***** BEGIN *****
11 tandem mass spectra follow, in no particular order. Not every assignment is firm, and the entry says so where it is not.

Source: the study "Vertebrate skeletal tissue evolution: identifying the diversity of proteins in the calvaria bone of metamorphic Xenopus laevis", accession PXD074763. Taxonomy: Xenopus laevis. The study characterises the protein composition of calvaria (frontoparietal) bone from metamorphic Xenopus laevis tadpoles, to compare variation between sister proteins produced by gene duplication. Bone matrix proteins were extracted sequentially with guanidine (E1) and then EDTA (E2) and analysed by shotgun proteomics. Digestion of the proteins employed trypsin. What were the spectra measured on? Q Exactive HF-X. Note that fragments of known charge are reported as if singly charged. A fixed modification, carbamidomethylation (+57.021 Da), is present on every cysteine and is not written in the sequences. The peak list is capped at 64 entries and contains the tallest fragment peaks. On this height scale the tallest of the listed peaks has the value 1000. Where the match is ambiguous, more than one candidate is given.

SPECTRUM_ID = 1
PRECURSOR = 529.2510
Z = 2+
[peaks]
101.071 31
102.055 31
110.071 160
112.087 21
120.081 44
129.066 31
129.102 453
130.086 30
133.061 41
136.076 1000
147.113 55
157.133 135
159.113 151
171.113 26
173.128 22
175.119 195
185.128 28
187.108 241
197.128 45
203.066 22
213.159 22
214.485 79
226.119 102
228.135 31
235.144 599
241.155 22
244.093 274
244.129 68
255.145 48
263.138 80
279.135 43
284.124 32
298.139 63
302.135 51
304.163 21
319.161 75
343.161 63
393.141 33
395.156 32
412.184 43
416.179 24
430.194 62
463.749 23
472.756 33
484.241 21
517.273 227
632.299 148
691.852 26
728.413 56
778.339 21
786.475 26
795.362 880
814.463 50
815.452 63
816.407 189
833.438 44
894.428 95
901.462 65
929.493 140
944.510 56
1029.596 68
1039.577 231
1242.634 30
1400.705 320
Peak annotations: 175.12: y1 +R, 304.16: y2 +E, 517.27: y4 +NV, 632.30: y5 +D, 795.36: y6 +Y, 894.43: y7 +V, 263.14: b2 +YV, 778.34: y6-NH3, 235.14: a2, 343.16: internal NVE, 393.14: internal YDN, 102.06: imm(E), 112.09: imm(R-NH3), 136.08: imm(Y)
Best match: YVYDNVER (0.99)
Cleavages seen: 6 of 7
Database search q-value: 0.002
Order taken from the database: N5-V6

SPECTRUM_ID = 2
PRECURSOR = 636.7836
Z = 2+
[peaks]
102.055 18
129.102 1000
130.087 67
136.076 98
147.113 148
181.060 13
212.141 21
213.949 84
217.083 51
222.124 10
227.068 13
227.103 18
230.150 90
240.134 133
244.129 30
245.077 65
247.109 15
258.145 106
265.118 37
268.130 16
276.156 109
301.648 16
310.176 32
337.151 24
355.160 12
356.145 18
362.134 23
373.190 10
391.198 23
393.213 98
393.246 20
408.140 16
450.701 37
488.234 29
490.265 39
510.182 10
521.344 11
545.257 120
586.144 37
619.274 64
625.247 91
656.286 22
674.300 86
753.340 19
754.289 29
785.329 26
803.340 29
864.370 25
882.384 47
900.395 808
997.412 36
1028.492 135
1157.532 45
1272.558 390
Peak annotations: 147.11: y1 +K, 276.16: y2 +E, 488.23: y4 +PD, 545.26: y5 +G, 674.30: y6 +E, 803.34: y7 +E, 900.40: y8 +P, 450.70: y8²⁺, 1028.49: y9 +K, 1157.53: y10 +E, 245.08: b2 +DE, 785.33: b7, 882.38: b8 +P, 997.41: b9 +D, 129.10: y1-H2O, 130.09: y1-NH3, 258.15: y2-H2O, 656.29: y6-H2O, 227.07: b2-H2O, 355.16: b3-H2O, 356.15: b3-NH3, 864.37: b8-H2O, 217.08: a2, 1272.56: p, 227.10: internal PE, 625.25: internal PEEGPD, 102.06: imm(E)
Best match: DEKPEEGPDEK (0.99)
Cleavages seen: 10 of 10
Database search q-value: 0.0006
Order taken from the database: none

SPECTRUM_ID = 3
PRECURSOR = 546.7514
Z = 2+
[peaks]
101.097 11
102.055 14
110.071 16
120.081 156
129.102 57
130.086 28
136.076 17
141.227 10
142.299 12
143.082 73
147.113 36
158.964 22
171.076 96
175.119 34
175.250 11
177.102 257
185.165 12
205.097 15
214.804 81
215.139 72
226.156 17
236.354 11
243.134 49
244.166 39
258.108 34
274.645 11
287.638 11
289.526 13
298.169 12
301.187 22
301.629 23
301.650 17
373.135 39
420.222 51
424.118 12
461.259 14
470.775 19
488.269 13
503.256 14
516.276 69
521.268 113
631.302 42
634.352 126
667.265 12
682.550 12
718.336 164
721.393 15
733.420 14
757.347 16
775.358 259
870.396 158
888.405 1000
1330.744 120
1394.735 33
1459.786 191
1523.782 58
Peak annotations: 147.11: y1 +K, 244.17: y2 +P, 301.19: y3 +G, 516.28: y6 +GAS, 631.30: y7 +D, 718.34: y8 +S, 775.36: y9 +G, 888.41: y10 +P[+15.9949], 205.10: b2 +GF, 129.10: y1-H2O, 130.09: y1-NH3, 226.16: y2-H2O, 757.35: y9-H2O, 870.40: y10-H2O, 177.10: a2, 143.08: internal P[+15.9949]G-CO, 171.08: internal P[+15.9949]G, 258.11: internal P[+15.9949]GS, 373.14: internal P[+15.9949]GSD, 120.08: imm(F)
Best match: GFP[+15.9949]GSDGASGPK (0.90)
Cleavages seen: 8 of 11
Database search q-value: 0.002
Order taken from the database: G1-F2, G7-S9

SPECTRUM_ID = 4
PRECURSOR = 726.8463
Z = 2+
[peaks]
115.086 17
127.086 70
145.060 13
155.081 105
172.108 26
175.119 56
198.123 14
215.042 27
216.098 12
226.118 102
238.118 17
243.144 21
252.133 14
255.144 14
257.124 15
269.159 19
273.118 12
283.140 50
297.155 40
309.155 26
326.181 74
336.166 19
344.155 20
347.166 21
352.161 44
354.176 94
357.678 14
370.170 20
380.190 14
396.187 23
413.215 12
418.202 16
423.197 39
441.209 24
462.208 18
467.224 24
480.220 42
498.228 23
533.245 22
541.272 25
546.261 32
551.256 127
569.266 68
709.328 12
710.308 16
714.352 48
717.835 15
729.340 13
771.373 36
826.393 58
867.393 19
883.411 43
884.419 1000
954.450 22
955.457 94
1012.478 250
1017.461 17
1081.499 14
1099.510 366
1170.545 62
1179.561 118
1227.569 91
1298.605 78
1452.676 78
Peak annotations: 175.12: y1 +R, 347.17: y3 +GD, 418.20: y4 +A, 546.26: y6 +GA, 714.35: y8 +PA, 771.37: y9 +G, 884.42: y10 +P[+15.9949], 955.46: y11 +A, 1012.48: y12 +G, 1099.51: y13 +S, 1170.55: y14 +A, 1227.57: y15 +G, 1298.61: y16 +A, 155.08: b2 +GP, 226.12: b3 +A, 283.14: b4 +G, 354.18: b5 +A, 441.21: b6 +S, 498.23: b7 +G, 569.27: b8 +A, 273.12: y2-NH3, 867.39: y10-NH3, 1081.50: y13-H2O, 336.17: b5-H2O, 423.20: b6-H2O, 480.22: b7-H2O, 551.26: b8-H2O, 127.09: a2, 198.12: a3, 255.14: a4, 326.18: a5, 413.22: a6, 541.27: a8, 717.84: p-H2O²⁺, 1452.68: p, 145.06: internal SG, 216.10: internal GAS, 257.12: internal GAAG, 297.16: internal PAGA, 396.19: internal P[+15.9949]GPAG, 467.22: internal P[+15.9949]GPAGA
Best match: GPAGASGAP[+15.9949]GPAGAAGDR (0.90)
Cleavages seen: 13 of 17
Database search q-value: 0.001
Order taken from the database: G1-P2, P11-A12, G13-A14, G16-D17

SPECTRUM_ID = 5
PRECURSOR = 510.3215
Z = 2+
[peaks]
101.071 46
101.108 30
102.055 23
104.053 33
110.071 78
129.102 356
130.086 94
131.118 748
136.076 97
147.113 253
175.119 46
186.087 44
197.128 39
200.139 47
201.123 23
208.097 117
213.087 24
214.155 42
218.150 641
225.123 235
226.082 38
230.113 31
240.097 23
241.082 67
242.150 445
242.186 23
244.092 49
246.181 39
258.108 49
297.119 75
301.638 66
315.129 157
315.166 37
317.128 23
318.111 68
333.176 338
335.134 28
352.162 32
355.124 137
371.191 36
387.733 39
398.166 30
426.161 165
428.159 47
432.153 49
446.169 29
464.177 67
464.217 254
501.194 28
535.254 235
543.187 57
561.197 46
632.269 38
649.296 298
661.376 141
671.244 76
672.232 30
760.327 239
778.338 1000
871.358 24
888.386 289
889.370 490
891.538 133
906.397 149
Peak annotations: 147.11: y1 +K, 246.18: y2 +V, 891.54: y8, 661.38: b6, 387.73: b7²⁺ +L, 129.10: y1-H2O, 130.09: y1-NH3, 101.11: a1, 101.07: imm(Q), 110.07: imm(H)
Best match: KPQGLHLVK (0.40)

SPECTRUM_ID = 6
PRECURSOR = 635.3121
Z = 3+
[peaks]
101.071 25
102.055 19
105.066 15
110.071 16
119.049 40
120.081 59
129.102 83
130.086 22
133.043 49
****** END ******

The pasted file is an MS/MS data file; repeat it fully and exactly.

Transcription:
11 tandem mass spectra follow, in no particular order. Not every assignment is firm, and the entry says so where it is not.

Source: the study "Vertebrate skeletal tissue evolution: identifying the diversity of proteins in the calvaria bone of metamorphic Xenopus laevis", accession PXD074763. Taxonomy: Xenopus laevis. The study characterises the protein composition of calvaria (frontoparietal) bone from metamorphic Xenopus laevis tadpoles, to compare variation between sister proteins produced by gene duplication. Bone matrix proteins were extracted sequentially with guanidine (E1) and then EDTA (E2) and analysed by shotgun proteomics. Digestion of the proteins employed trypsin. What were the spectra measured on? Q Exactive HF-X. Note that fragments of known charge are reported as if singly charged. A fixed modification, carbamidomethylation (+57.021 Da), is present on every cysteine and is not written in the sequences. The peak list is capped at 64 entries and contains the tallest fragment peaks. On this height scale the tallest of the listed peaks has the value 1000. Where the match is ambiguous, more than one candidate is given.

SPECTRUM_ID = 1
PRECURSOR = 529.2510
Z = 2+
[peaks]
101.071 31
102.055 31
110.071 160
112.087 21
120.081 44
129.066 31
129.102 453
130.086 30
133.061 41
136.076 1000
147.113 55
157.133 135
159.113 151
171.113 26
173.128 22
175.119 195
185.128 28
187.108 241
197.128 45
203.066 22
213.159 22
214.485 79
226.119 102
228.135 31
235.144 599
241.155 22
244.093 274
244.129 68
255.145 48
263.138 80
279.135 43
284.124 32
298.139 63
302.135 51
304.163 21
319.161 75
343.161 63
393.141 33
395.156 32
412.184 43
416.179 24
430.194 62
463.749 23
472.756 33
484.241 21
517.273 227
632.299 148
691.852 26
728.413 56
778.339 21
786.475 26
795.362 880
814.463 50
815.452 63
816.407 189
833.438 44
894.428 95
901.462 65
929.493 140
944.510 56
1029.596 68
1039.577 231
1242.634 30
1400.705 320
Peak annotations: 175.12: y1 +R, 304.16: y2 +E, 517.27: y4 +NV, 632.30: y5 +D, 795.36: y6 +Y, 894.43: y7 +V, 263.14: b2 +YV, 778.34: y6-NH3, 235.14: a2, 343.16: internal NVE, 393.14: internal YDN, 102.06: imm(E), 112.09: imm(R-NH3), 136.08: imm(Y)
Best match: YVYDNVER (0.99)
Cleavages seen: 6 of 7
Database search q-value: 0.002
Order taken from the database: N5-V6

SPECTRUM_ID = 2
PRECURSOR = 636.7836
Z = 2+
[peaks]
102.055 18
129.102 1000
130.087 67
136.076 98
147.113 148
181.060 13
212.141 21
213.949 84
217.083 51
222.124 10
227.068 13
227.103 18
230.150 90
240.134 133
244.129 30
245.077 65
247.109 15
258.145 106
265.118 37
268.130 16
276.156 109
301.648 16
310.176 32
337.151 24
355.160 12
356.145 18
362.134 23
373.190 10
391.198 23
393.213 98
393.246 20
408.140 16
450.701 37
488.234 29
490.265 39
510.182 10
521.344 11
545.257 120
586.144 37
619.274 64
625.247 91
656.286 22
674.300 86
753.340 19
754.289 29
785.329 26
803.340 29
864.370 25
882.384 47
900.395 808
997.412 36
1028.492 135
1157.532 45
1272.558 390
Peak annotations: 147.11: y1 +K, 276.16: y2 +E, 488.23: y4 +PD, 545.26: y5 +G, 674.30: y6 +E, 803.34: y7 +E, 900.40: y8 +P, 450.70: y8²⁺, 1028.49: y9 +K, 1157.53: y10 +E, 245.08: b2 +DE, 785.33: b7, 882.38: b8 +P, 997.41: b9 +D, 129.10: y1-H2O, 130.09: y1-NH3, 258.15: y2-H2O, 656.29: y6-H2O, 227.07: b2-H2O, 355.16: b3-H2O, 356.15: b3-NH3, 864.37: b8-H2O, 217.08: a2, 1272.56: p, 227.10: internal PE, 625.25: internal PEEGPD, 102.06: imm(E)
Best match: DEKPEEGPDEK (0.99)
Cleavages seen: 10 of 10
Database search q-value: 0.0006
Order taken from the database: none

SPECTRUM_ID = 3
PRECURSOR = 546.7514
Z = 2+
[peaks]
101.097 11
102.055 14
110.071 16
120.081 156
129.102 57
130.086 28
136.076 17
141.227 10
142.299 12
143.082 73
147.113 36
158.964 22
171.076 96
175.119 34
175.250 11
177.102 257
185.165 12
205.097 15
214.804 81
215.139 72
226.156 17
236.354 11
243.134 49
244.166 39
258.108 34
274.645 11
287.638 11
289.526 13
298.169 12
301.187 22
301.629 23
301.650 17
373.135 39
420.222 51
424.118 12
461.259 14
470.775 19
488.269 13
503.256 14
516.276 69
521.268 113
631.302 42
634.352 126
667.265 12
682.550 12
718.336 164
721.393 15
733.420 14
757.347 16
775.358 259
870.396 158
888.405 1000
1330.744 120
1394.735 33
1459.786 191
1523.782 58
Peak annotations: 147.11: y1 +K, 244.17: y2 +P, 301.19: y3 +G, 516.28: y6 +GAS, 631.30: y7 +D, 718.34: y8 +S, 775.36: y9 +G, 888.41: y10 +P[+15.9949], 205.10: b2 +GF, 129.10: y1-H2O, 130.09: y1-NH3, 226.16: y2-H2O, 757.35: y9-H2O, 870.40: y10-H2O, 177.10: a2, 143.08: internal P[+15.9949]G-CO, 171.08: internal P[+15.9949]G, 258.11: internal P[+15.9949]GS, 373.14: internal P[+15.9949]GSD, 120.08: imm(F)
Best match: GFP[+15.9949]GSDGASGPK (0.90)
Cleavages seen: 8 of 11
Database search q-value: 0.002
Order taken from the database: G1-F2, G7-S9

SPECTRUM_ID = 4
PRECURSOR = 726.8463
Z = 2+
[peaks]
115.086 17
127.086 70
145.060 13
155.081 105
172.108 26
175.119 56
198.123 14
215.042 27
216.098 12
226.118 102
238.118 17
243.144 21
252.133 14
255.144 14
257.124 15
269.159 19
273.118 12
283.140 50
297.155 40
309.155 26
326.181 74
336.166 19
344.155 20
347.166 21
352.161 44
354.176 94
357.678 14
370.170 20
380.190 14
396.187 23
413.215 12
418.202 16
423.197 39
441.209 24
462.208 18
467.224 24
480.220 42
498.228 23
533.245 22
541.272 25
546.261 32
551.256 127
569.266 68
709.328 12
710.308 16
714.352 48
717.835 15
729.340 13
771.373 36
826.393 58
867.393 19
883.411 43
884.419 1000
954.450 22
955.457 94
1012.478 250
1017.461 17
1081.499 14
1099.510 366
1170.545 62
1179.561 118
1227.569 91
1298.605 78
1452.676 78
Peak annotations: 175.12: y1 +R, 347.17: y3 +GD, 418.20: y4 +A, 546.26: y6 +GA, 714.35: y8 +PA, 771.37: y9 +G, 884.42: y10 +P[+15.9949], 955.46: y11 +A, 1012.48: y12 +G, 1099.51: y13 +S, 1170.55: y14 +A, 1227.57: y15 +G, 1298.61: y16 +A, 155.08: b2 +GP, 226.12: b3 +A, 283.14: b4 +G, 354.18: b5 +A, 441.21: b6 +S, 498.23: b7 +G, 569.27: b8 +A, 273.12: y2-NH3, 867.39: y10-NH3, 1081.50: y13-H2O, 336.17: b5-H2O, 423.20: b6-H2O, 480.22: b7-H2O, 551.26: b8-H2O, 127.09: a2, 198.12: a3, 255.14: a4, 326.18: a5, 413.22: a6, 541.27: a8, 717.84: p-H2O²⁺, 1452.68: p, 145.06: internal SG, 216.10: internal GAS, 257.12: internal GAAG, 297.16: internal PAGA, 396.19: internal P[+15.9949]GPAG, 467.22: internal P[+15.9949]GPAGA
Best match: GPAGASGAP[+15.9949]GPAGAAGDR (0.90)
Cleavages seen: 13 of 17
Database search q-value: 0.001
Order taken from the database: G1-P2, P11-A12, G13-A14, G16-D17

SPECTRUM_ID = 5
PRECURSOR = 510.3215
Z = 2+
[peaks]
101.071 46
101.108 30
102.055 23
104.053 33
110.071 78
129.102 356
130.086 94
131.118 748
136.076 97
147.113 253
175.119 46
186.087 44
197.128 39
200.139 47
201.123 23
208.097 117
213.087 24
214.155 42
218.150 641
225.123 235
226.082 38
230.113 31
240.097 23
241.082 67
242.150 445
242.186 23
244.092 49
246.181 39
258.108 49
297.119 75
301.638 66
315.129 157
315.166 37
317.128 23
318.111 68
333.176 338
335.134 28
352.162 32
355.124 137
371.191 36
387.733 39
398.166 30
426.161 165
428.159 47
432.153 49
446.169 29
464.177 67
464.217 254
501.194 28
535.254 235
543.187 57
561.197 46
632.269 38
649.296 298
661.376 141
671.244 76
672.232 30
760.327 239
778.338 1000
871.358 24
888.386 289
889.370 490
891.538 133
906.397 149
Peak annotations: 147.11: y1 +K, 246.18: y2 +V, 891.54: y8, 661.38: b6, 387.73: b7²⁺ +L, 129.10: y1-H2O, 130.09: y1-NH3, 101.11: a1, 101.07: imm(Q), 110.07: imm(H)
Best match: KPQGLHLVK (0.40)

SPECTRUM_ID = 6
PRECURSOR = 635.3121
Z = 3+
[peaks]
101.071 25
102.055 19
105.066 15
110.071 16
119.049 40
120.081 59
129.102 83
130.086 22
133.043 49